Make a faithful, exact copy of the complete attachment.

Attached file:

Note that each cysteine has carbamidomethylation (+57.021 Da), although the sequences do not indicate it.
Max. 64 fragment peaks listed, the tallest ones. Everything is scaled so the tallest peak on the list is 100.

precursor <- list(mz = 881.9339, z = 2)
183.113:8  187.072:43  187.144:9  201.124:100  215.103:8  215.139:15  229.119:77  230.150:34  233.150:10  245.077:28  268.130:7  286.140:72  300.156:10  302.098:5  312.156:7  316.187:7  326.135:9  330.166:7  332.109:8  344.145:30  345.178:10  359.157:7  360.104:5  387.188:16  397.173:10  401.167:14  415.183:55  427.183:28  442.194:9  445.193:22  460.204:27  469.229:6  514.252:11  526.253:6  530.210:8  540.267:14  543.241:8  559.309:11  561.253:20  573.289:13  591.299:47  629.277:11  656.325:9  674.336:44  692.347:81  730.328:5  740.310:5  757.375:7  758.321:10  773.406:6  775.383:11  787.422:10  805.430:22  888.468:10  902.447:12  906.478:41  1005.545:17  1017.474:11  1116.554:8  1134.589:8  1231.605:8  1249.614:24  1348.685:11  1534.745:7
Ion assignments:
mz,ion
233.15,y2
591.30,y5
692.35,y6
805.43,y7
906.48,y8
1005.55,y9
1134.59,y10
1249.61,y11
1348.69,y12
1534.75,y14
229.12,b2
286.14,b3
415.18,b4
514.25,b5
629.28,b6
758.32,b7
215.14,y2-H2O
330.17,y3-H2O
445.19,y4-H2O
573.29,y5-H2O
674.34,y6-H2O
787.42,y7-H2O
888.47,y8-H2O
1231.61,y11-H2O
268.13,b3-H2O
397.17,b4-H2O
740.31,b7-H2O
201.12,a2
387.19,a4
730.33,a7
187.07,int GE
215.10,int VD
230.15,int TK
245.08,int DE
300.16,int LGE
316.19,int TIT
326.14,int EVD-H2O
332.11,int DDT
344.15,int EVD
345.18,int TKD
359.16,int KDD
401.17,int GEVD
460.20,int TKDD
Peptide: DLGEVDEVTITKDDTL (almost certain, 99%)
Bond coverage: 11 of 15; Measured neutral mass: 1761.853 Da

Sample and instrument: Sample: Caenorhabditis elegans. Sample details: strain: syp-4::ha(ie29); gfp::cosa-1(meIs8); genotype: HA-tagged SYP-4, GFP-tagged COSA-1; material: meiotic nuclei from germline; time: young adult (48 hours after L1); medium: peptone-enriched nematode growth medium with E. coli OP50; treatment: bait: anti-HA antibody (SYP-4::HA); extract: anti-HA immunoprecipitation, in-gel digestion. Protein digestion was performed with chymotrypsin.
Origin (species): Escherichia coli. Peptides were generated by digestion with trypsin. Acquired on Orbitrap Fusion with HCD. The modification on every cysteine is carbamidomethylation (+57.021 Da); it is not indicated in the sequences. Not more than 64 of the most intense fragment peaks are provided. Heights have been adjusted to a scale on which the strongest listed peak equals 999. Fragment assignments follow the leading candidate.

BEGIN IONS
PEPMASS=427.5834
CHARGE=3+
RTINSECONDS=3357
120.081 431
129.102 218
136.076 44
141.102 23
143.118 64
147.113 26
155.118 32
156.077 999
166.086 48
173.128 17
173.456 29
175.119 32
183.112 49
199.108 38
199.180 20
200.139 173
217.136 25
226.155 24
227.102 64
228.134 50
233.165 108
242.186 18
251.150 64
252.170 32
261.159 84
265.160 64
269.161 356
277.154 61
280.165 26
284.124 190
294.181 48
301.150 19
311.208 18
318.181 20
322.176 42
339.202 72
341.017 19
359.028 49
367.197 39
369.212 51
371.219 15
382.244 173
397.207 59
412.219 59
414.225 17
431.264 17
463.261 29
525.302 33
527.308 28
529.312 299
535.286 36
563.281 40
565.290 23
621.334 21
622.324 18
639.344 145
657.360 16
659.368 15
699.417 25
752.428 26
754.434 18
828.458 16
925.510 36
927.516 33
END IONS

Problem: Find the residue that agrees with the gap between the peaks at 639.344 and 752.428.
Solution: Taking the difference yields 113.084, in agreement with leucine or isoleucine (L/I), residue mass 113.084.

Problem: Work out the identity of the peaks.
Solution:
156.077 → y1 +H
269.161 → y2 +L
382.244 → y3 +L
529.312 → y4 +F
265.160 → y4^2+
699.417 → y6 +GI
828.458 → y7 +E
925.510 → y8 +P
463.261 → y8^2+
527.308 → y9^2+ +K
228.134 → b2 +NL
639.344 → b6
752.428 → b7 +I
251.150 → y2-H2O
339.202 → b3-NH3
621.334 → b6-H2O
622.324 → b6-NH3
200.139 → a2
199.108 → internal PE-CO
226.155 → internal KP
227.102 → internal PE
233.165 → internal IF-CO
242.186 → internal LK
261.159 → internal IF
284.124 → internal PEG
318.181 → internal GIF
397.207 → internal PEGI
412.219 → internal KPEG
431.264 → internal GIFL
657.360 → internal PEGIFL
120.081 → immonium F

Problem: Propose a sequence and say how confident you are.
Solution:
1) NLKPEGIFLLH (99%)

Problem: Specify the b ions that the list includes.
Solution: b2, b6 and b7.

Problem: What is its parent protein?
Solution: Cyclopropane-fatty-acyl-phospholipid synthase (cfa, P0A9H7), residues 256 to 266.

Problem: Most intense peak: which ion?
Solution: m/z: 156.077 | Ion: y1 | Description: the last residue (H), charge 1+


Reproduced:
Note that each cysteine has carbamidomethylation (+57.021 Da), although the sequences do not indicate it.
Max. 64 fragment peaks listed, the tallest ones. Everything is scaled so the tallest peak on the list is 100.

precursor <- list(mz = 881.9339, z = 2)
183.113:8  187.072:43  187.144:9  201.124:100  215.103:8  215.139:15  229.119:77  230.150:34  233.150:10  245.077:28  268.130:7  286.140:72  300.156:10  302.098:5  312.156:7  316.187:7  326.135:9  330.166:7  332.109:8  344.145:30  345.178:10  359.157:7  360.104:5  387.188:16  397.173:10  401.167:14  415.183:55  427.183:28  442.194:9  445.193:22  460.204:27  469.229:6  514.252:11  526.253:6  530.210:8  540.267:14  543.241:8  559.309:11  561.253:20  573.289:13  591.299:47  629.277:11  656.325:9  674.336:44  692.347:81  730.328:5  740.310:5  757.375:7  758.321:10  773.406:6  775.383:11  787.422:10  805.430:22  888.468:10  902.447:12  906.478:41  1005.545:17  1017.474:11  1116.554:8  1134.589:8  1231.605:8  1249.614:24  1348.685:11  1534.745:7
Ion assignments:
mz,ion
233.15,y2
591.30,y5
692.35,y6
805.43,y7
906.48,y8
1005.55,y9
1134.59,y10
1249.61,y11
1348.69,y12
1534.75,y14
229.12,b2
286.14,b3
415.18,b4
514.25,b5
629.28,b6
758.32,b7
215.14,y2-H2O
330.17,y3-H2O
445.19,y4-H2O
573.29,y5-H2O
674.34,y6-H2O
787.42,y7-H2O
888.47,y8-H2O
1231.61,y11-H2O
268.13,b3-H2O
397.17,b4-H2O
740.31,b7-H2O
201.12,a2
387.19,a4
730.33,a7
187.07,int GE
215.10,int VD
230.15,int TK
245.08,int DE
300.16,int LGE
316.19,int TIT
326.14,int EVD-H2O
332.11,int DDT
344.15,int EVD
345.18,int TKD
359.16,int KDD
401.17,int GEVD
460.20,int TKDD
Peptide: DLGEVDEVTITKDDTL (almost certain, 99%)
Bond coverage: 11 of 15; Measured neutral mass: 1761.853 Da

Sample and instrument: Sample: Caenorhabditis elegans. Sample details: strain: syp-4::ha(ie29); gfp::cosa-1(meIs8); genotype: HA-tagged SYP-4, GFP-tagged COSA-1; material: meiotic nuclei from germline; time: young adult (48 hours after L1); medium: peptone-enriched nematode growth medium with E. coli OP50; treatment: bait: anti-HA antibody (SYP-4::HA); extract: anti-HA immunoprecipitation, in-gel digestion. Protein digestion was performed with chymotrypsin.
Origin (species): Escherichia coli. Peptides were generated by digestion with trypsin. Acquired on Orbitrap Fusion with HCD. The modification on every cysteine is carbamidomethylation (+57.021 Da); it is not indicated in the sequences. Not more than 64 of the most intense fragment peaks are provided. Heights have been adjusted to a scale on which the strongest listed peak equals 999. Fragment assignments follow the leading candidate.

BEGIN IONS
PEPMASS=427.5834
CHARGE=3+
RTINSECONDS=3357
120.081 431
129.102 218
136.076 44
141.102 23
143.118 64
147.113 26
155.118 32
156.077 999
166.086 48
173.128 17
173.456 29
175.119 32
183.112 49
199.108 38
199.180 20
200.139 173
217.136 25
226.155 24
227.102 64
228.134 50
233.165 108
242.186 18
251.150 64
252.170 32
261.159 84
265.160 64
269.161 356
277.154 61
280.165 26
284.124 190
294.181 48
301.150 19
311.208 18
318.181 20
322.176 42
339.202 72
341.017 19
359.028 49
367.197 39
369.212 51
371.219 15
382.244 173
397.207 59
412.219 59
414.225 17
431.264 17
463.261 29
525.302 33
527.308 28
529.312 299
535.286 36
563.281 40
565.290 23
621.334 21
622.324 18
639.344 145
657.360 16
659.368 15
699.417 25
752.428 26
754.434 18
828.458 16
925.510 36
927.516 33
END IONS

Problem: Find the residue that agrees with the gap between the peaks at 639.344 and 752.428.
Solution: Taking the difference yields 113.084, in agreement with leucine or isoleucine (L/I), residue mass 113.084.

Problem: Work out the identity of the peaks.
Solution:
156.077 → y1 +H
269.161 → y2 +L
382.244 → y3 +L
529.312 → y4 +F
265.160 → y4^2+
699.417 → y6 +GI
828.458 → y7 +E
925.510 → y8 +P
463.261 → y8^2+
527.308 → y9^2+ +K
228.134 → b2 +NL
639.344 → b6
752.428 → b7 +I
251.150 → y2-H2O
339.202 → b3-NH3
621.334 → b6-H2O
622.324 → b6-NH3
200.139 → a2
199.108 → internal PE-CO
226.155 → internal KP
227.102 → internal PE
233.165 → internal IF-CO
242.186 → internal LK
261.159 → internal IF
284.124 → internal PEG
318.181 → internal GIF
397.207 → internal PEGI
412.219 → internal KPEG
431.264 → internal GIFL
657.360 → internal PEGIFL
120.081 → immonium F

Problem: Propose a sequence and say how confident you are.
Solution:
1) NLKPEGIFLLH (99%)

Problem: Specify the b ions that the list includes.
Solution: b2, b6 and b7.

Problem: What is its parent protein?
Solution: Cyclopropane-fatty-acyl-phospholipid synthase (cfa, P0A9H7), residues 256 to 266.

Problem: Most intense peak: which ion?
Solution: m/z: 156.077 | Ion: y1 | Description: the last residue (H), charge 1+